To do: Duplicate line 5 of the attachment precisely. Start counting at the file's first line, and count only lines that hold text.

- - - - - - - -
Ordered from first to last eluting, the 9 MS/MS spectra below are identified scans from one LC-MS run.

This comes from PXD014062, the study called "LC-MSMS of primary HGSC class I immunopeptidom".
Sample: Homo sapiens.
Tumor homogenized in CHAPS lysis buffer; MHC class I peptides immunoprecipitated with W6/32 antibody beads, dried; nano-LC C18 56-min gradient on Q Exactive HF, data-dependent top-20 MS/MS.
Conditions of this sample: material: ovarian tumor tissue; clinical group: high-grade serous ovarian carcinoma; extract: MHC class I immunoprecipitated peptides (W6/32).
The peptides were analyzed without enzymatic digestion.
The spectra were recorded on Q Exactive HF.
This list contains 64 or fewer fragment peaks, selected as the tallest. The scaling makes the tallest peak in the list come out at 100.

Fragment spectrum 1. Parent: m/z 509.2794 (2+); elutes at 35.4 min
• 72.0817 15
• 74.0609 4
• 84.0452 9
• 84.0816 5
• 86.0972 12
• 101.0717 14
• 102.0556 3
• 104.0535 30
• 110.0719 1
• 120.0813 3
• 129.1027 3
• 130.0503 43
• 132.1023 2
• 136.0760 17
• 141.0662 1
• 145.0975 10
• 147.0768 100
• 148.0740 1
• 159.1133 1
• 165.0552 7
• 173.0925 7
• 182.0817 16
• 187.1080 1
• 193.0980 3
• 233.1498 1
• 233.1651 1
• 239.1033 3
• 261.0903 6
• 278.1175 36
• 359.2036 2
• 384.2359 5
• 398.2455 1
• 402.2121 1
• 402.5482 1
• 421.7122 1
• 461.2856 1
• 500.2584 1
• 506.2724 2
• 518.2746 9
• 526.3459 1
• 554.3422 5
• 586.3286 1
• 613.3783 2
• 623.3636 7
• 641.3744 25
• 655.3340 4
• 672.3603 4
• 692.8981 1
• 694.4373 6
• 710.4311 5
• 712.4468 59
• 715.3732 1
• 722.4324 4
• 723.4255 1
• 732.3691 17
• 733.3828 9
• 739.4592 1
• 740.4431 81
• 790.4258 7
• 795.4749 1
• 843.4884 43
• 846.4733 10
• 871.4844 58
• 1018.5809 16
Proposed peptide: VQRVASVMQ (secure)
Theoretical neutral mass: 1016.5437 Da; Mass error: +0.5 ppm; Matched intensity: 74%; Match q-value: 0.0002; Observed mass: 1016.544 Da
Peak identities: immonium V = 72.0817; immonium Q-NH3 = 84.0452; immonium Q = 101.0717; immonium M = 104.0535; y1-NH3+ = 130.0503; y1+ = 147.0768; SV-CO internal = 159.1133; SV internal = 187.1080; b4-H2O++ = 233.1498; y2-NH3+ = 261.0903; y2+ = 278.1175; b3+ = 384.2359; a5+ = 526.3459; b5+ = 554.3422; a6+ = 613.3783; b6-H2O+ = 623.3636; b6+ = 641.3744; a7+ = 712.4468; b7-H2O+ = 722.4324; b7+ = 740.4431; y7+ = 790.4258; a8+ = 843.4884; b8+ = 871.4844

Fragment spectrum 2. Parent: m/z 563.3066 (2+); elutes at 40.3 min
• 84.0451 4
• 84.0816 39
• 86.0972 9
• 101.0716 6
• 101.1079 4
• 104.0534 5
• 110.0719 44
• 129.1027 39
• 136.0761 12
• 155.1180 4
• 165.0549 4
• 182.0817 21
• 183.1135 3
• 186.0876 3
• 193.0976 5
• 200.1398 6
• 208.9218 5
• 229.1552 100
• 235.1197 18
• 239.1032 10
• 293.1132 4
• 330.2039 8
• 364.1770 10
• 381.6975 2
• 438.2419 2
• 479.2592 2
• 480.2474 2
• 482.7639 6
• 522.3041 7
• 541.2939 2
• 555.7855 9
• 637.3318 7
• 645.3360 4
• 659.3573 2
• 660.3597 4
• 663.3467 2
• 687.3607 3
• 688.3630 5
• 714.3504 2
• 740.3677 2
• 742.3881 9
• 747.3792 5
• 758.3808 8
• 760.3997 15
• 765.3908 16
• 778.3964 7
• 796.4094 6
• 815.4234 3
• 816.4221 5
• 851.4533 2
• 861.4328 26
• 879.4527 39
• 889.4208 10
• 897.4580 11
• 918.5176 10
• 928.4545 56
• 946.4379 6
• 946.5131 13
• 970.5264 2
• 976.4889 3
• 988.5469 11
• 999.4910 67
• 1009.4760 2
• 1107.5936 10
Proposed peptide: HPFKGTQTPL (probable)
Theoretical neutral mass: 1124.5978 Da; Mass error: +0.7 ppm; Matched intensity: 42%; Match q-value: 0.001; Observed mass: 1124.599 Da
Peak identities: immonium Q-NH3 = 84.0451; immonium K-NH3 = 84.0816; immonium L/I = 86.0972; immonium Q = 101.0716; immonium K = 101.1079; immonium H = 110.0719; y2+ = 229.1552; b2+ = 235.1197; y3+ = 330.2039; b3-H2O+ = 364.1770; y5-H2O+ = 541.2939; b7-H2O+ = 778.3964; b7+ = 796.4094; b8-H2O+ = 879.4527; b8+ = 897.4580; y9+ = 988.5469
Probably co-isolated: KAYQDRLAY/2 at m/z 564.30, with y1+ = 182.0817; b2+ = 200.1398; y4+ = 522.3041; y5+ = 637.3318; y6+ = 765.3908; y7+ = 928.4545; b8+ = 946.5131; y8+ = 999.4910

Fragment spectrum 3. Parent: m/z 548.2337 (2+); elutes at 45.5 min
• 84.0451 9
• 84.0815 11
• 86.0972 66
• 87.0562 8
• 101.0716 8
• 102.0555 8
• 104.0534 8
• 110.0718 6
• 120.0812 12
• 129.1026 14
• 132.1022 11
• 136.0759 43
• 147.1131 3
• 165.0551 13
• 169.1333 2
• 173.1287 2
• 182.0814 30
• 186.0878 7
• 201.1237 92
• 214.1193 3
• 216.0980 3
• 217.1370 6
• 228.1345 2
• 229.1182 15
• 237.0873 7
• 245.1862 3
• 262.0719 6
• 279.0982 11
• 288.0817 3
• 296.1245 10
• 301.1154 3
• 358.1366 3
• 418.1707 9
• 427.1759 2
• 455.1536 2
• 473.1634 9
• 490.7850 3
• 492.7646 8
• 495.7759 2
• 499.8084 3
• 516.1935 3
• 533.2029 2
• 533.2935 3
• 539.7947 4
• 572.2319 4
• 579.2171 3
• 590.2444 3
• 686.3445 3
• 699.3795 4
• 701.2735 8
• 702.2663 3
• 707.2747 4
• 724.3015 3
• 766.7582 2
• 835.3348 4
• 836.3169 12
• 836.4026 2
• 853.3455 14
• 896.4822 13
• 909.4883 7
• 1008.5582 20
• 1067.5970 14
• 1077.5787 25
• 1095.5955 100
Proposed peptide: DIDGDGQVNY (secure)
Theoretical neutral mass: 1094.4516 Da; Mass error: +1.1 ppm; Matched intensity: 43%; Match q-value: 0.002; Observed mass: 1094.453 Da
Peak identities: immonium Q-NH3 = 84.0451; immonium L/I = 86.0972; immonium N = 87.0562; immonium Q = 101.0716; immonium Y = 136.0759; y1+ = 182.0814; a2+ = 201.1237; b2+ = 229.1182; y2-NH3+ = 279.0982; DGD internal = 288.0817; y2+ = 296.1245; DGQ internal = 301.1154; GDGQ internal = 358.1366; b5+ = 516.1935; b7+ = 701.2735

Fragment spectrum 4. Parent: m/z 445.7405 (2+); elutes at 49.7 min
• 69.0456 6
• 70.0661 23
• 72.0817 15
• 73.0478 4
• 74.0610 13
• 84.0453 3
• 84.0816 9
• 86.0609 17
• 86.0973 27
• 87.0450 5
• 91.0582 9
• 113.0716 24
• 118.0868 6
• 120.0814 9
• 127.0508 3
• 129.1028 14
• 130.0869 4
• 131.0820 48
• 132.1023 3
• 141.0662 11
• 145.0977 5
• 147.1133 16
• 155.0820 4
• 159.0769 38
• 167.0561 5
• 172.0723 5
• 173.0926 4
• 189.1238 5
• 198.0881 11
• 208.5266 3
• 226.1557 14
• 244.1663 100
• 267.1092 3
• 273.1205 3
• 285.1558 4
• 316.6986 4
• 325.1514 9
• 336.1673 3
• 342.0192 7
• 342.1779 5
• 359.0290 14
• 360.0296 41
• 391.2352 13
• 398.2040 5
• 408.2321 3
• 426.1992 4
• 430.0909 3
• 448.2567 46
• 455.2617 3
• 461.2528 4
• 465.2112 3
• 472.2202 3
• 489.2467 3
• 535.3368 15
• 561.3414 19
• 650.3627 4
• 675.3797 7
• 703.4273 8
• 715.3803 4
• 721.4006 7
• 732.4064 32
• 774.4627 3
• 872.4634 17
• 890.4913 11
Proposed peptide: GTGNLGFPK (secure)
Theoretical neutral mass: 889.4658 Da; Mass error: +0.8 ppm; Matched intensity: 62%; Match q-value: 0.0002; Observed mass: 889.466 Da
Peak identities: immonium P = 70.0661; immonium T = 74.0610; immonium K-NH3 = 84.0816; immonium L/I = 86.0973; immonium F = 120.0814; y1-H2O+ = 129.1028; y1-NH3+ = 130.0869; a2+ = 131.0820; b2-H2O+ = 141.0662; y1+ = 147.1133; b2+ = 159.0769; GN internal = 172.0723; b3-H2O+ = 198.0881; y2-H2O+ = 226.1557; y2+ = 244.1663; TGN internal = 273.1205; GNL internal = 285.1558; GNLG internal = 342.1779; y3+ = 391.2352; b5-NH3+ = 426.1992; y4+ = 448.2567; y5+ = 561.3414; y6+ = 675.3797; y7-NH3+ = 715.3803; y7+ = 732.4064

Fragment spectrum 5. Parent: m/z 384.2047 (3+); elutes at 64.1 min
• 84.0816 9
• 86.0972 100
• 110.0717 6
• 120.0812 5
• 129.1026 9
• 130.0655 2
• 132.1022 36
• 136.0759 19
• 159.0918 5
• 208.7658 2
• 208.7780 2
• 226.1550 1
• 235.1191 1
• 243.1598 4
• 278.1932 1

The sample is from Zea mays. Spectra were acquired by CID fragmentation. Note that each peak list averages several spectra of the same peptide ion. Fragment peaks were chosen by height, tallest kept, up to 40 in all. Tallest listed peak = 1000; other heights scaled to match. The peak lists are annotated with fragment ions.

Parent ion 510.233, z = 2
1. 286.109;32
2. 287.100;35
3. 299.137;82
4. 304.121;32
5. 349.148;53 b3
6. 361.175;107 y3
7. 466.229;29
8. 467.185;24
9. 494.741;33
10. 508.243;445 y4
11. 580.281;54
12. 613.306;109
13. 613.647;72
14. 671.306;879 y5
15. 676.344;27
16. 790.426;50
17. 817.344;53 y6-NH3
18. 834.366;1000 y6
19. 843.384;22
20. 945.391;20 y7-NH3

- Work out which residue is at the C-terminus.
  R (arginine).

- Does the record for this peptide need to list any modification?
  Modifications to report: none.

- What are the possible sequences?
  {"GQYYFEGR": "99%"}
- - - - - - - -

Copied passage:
Conditions of this sample: material: ovarian tumor tissue; clinical group: high-grade serous ovarian carcinoma; extract: MHC class I immunoprecipitated peptides (W6/32).